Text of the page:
University of Witwatersrand

Our visit to the University of Witwatersrand in Johannesburg begins with a warm welcome by the head of Wits School of Education, Dr. Lee Rusznyak.


Elizabeth Walton, associate professor in inclusive education at the Wits School of Education and a member of the forum of the UNESCO Chair for Teacher Education for Diversity and Development, shares sobering aspects of her research on inclusive education.  For instance, not dissimilar to the U.S. context, deracializing schools does not solve disparities.  Black schools in South Africa remain under resourced.  In fact, her studies show there are higher disparities today than in 1994.  And with youth unemployment at 50%, Dr. Walton explains that social mobility for many in South Africa “is a myth.”

In his presentation titled “Transformation in higher education in South Africa,” Dr. Felix Maringe, assistant dean for internationalization, shares his opinions about what it will take to truly transform higher education in South Africa.  He notes that while people have changed since the dawn of democracy in 1994, curriculum change will be necessary in order to make real impact.  In his words, “much has changed, nothing has transformed.”


A theme we hear throughout of time in South Africa is one of decolonizing the curriculum–recognizing, valuing and incorporating traditional African ways of doing and thinking.

Our colleagues at Wits arrange for us to hear directly from three student leaders of the #feesmustfall movement.  These students provide us with a history of the #fees movement, and emphasize the importance of curriculum change.


After a comprehensive tour of the Braamfontein campus, led by Mohamed Moolia, Drs. Rusznyak and Walton join us again for lunch and further conversation at Olive and Plates in the lovely setting of the Wits Club.


University of Witwatersrand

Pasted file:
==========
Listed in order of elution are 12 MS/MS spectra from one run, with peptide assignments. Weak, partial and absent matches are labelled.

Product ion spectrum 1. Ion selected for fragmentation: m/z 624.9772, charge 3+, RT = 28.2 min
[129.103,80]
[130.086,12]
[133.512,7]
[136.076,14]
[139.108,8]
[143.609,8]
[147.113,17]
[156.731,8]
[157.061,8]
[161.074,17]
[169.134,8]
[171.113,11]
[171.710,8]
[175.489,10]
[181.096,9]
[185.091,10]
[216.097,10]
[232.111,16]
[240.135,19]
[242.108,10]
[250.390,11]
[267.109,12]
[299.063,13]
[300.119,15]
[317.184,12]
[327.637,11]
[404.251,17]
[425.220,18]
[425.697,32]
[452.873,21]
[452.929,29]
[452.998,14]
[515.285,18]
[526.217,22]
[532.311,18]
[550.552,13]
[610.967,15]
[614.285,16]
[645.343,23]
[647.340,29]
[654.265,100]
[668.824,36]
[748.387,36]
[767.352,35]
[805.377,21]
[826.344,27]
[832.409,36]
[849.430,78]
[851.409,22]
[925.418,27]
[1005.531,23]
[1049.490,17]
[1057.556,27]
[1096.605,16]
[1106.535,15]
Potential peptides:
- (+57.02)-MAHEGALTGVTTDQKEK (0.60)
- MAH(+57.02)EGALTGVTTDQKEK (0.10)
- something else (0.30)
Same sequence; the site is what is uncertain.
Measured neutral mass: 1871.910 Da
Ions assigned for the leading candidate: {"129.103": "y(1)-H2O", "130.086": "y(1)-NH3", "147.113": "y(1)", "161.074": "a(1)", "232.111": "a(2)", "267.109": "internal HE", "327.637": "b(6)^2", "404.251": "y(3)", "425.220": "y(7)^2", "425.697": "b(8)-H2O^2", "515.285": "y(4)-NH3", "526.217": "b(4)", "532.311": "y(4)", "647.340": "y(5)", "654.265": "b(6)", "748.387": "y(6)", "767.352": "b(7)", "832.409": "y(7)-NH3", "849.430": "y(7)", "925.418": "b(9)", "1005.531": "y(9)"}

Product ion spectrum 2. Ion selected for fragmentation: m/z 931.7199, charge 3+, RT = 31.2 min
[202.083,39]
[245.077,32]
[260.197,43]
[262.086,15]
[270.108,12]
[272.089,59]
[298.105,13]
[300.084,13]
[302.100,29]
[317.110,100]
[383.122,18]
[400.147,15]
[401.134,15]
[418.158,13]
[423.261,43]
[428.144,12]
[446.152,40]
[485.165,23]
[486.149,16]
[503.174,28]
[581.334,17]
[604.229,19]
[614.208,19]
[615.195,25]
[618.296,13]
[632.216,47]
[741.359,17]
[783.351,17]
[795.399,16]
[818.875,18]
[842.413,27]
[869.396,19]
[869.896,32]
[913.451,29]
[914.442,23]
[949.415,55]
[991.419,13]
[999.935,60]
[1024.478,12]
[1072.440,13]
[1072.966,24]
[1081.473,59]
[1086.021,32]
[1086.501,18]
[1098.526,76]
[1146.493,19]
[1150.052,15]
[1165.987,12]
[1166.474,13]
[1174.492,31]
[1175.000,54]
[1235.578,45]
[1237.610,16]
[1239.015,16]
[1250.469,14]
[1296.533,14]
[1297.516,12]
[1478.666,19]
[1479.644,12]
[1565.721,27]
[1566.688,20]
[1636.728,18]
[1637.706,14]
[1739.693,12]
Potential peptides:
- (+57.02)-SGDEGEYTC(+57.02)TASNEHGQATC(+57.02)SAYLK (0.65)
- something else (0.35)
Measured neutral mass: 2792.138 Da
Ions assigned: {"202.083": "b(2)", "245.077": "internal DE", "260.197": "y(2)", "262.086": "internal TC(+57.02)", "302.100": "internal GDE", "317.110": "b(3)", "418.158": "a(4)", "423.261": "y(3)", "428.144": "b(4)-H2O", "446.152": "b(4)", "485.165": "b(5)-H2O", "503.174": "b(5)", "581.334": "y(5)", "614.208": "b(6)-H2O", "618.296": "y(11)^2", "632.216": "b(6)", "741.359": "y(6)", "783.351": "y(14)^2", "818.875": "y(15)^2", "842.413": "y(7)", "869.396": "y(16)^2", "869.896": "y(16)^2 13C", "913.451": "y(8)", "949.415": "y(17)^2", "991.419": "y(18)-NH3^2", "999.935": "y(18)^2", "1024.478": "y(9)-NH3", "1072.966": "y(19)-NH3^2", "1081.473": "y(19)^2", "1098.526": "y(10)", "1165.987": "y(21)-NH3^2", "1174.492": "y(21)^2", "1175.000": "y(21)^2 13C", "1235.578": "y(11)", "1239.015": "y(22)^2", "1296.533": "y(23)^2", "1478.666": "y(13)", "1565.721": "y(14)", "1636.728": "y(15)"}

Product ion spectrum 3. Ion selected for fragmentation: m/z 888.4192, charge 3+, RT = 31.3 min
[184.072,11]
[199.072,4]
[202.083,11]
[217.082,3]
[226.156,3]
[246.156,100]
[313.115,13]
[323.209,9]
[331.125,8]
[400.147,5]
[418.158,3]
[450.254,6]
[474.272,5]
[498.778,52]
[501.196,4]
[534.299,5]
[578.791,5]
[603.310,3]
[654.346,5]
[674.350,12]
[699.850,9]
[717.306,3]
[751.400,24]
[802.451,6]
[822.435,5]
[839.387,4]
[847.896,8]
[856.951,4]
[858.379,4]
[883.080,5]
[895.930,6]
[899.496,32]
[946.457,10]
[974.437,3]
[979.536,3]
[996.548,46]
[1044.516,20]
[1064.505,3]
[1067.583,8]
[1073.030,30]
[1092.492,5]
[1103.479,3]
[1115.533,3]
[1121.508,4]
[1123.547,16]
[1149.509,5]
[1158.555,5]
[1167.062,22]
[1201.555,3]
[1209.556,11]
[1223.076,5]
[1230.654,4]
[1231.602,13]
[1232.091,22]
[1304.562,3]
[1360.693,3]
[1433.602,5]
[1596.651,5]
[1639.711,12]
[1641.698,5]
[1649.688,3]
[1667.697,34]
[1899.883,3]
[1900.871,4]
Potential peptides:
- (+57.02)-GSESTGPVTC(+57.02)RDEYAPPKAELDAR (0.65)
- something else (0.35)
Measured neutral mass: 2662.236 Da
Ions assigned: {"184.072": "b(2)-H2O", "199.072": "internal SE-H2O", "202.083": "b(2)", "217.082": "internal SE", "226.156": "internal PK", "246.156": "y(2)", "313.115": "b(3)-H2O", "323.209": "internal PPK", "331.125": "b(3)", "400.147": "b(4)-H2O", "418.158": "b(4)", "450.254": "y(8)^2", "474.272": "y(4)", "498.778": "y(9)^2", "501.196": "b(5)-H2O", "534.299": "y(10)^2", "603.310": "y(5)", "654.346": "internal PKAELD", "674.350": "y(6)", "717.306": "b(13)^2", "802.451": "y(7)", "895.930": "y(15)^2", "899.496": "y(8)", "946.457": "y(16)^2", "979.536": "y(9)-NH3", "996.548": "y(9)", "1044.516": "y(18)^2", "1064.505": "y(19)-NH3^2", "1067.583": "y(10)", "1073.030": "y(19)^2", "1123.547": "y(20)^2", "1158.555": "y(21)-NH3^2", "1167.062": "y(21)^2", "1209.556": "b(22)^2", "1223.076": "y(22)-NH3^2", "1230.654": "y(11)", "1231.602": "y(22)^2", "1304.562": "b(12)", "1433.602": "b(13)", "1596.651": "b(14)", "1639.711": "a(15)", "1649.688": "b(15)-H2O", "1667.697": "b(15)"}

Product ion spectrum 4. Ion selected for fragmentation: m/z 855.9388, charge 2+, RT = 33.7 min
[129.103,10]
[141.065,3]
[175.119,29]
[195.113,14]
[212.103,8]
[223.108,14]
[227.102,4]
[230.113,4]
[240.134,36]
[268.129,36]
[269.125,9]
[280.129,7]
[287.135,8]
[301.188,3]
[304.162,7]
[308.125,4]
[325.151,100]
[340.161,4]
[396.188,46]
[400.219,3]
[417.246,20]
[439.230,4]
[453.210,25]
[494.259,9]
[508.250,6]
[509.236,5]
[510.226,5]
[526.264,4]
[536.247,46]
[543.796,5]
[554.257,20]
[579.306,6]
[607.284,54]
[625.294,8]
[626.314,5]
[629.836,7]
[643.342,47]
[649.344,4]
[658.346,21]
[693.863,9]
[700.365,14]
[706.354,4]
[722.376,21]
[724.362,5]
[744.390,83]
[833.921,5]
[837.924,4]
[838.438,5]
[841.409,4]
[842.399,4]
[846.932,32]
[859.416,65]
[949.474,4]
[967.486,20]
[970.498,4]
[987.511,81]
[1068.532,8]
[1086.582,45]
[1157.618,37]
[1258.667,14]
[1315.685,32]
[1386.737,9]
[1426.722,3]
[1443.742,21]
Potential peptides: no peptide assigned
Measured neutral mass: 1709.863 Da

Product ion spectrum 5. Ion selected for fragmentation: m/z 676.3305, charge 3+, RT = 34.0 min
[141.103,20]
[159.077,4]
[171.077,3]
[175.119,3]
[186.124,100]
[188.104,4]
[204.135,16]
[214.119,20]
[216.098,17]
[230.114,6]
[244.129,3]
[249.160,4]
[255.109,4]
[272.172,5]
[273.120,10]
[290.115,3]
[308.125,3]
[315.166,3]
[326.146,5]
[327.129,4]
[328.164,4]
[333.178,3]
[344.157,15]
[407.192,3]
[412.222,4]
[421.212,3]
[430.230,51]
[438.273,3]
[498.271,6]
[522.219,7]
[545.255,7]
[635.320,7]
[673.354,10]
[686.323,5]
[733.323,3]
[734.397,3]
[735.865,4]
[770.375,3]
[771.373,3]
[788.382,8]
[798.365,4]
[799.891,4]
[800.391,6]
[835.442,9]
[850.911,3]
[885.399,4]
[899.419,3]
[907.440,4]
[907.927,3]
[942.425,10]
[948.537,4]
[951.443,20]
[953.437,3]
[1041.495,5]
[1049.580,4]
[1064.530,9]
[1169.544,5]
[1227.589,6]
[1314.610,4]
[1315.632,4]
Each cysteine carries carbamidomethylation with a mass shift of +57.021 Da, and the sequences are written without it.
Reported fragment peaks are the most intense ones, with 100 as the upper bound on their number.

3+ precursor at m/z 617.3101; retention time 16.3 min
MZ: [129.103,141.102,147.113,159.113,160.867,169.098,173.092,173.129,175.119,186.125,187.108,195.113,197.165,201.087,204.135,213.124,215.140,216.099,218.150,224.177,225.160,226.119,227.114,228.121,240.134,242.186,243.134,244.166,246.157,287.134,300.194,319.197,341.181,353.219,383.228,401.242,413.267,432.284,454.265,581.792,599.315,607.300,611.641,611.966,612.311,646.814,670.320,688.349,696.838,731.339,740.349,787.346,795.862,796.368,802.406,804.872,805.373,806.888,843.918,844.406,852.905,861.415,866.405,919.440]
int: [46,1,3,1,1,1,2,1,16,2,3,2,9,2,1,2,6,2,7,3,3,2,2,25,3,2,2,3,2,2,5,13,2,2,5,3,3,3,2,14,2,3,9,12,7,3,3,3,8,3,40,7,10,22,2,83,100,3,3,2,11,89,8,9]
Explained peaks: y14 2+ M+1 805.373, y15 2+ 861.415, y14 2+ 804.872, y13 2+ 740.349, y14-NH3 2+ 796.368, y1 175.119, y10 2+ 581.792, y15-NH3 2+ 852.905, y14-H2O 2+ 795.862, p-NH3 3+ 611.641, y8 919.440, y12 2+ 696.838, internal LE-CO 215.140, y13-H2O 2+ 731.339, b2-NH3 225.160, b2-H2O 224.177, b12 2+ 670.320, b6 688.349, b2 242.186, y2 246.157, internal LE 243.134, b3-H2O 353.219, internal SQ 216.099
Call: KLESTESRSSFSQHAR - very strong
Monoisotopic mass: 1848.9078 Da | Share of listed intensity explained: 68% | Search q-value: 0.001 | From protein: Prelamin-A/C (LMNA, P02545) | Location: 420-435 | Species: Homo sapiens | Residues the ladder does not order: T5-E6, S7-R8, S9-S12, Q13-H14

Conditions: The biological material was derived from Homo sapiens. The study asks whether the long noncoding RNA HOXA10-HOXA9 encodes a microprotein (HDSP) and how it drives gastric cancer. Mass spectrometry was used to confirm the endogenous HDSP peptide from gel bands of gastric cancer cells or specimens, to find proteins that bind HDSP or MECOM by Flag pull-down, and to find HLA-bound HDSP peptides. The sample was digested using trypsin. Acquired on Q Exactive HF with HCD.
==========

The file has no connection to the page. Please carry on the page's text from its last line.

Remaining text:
On the second day of our study program, we spent our morning visiting the University of Witwatersrand (commonly abbreviated as Wits), where several professors, staff members, and students graciously welcomed us.

Dr. Lee Rusznyak, Dr. Felix Maringe, and Dr. Elizabeth Walton spoke with us about various aspects of the South African higher education system in the post-apartheid era, including what challenges remain.  Dr. Rusznyak noted that, during apartheid, South Africa had 19 different government departments that oversaw initial teacher training for primary and secondary schools.  Rather than focusing on pedagogical content knowledge, including how to make the course content accessible for students, the departments tended to emphasize skills.  While this changed after the end of apartheid, it was helpful for contextualizing some of the country’s lingering barriers.  While we spent the majority of our time in South Africa learning about and discussing the higher education system, it was fascinating to discover more about their primary and secondary education context and the ways in which it impacts postsecondary institutions.

Dr. Maringe, who serves as the assistant dean of internationalization at Wits, provided insight into students’ calls for curricular transformation.  He argued that tensions between generations – that is, between young students and older faculty and administrators – makes this an especially fraught project.  While curricular transformation is crucial, he noted that universities often lack the capacity, urgency, and enthusiasm for truly radical change; rather, the changes that institutions have enacted thus far have been piecemeal and, consequently, non-transformational.

Finally, Dr. Walton discussed what inclusive education might look like in South Africa.  She addressed what has essentially become a two-tiered basic education system: one tier has access to resources, serves students from affluent families, and adequately prepares their graduates for higher education, while the other does not have adequate resources, overwhelmingly serves children from low-income families, and graduates students who are oftentimes ill-prepared for higher education.

After hearing from the faculty members, we had the opportunity to speak with students who had been leaders in the #FeesMustFall campaign at Wits.  These students discussed what transformation in higher education looks like for them and their classmates.  There were many moments throughout our program in which I wondered if both South African and American higher education institutions were caught in a similar moment of transition, transformation, and tension.  Listening to Dr. Maringe speak about the faculty perspective (and later hearing Wits students discuss their point of view) reminded me of the ongoing conversations around diversity, equity, inclusivity, and justice in American colleges and universities – another reminder that our countries, despite cultural and historical differences, have a lot to learn from each other.

–Rachel Wright, master’s student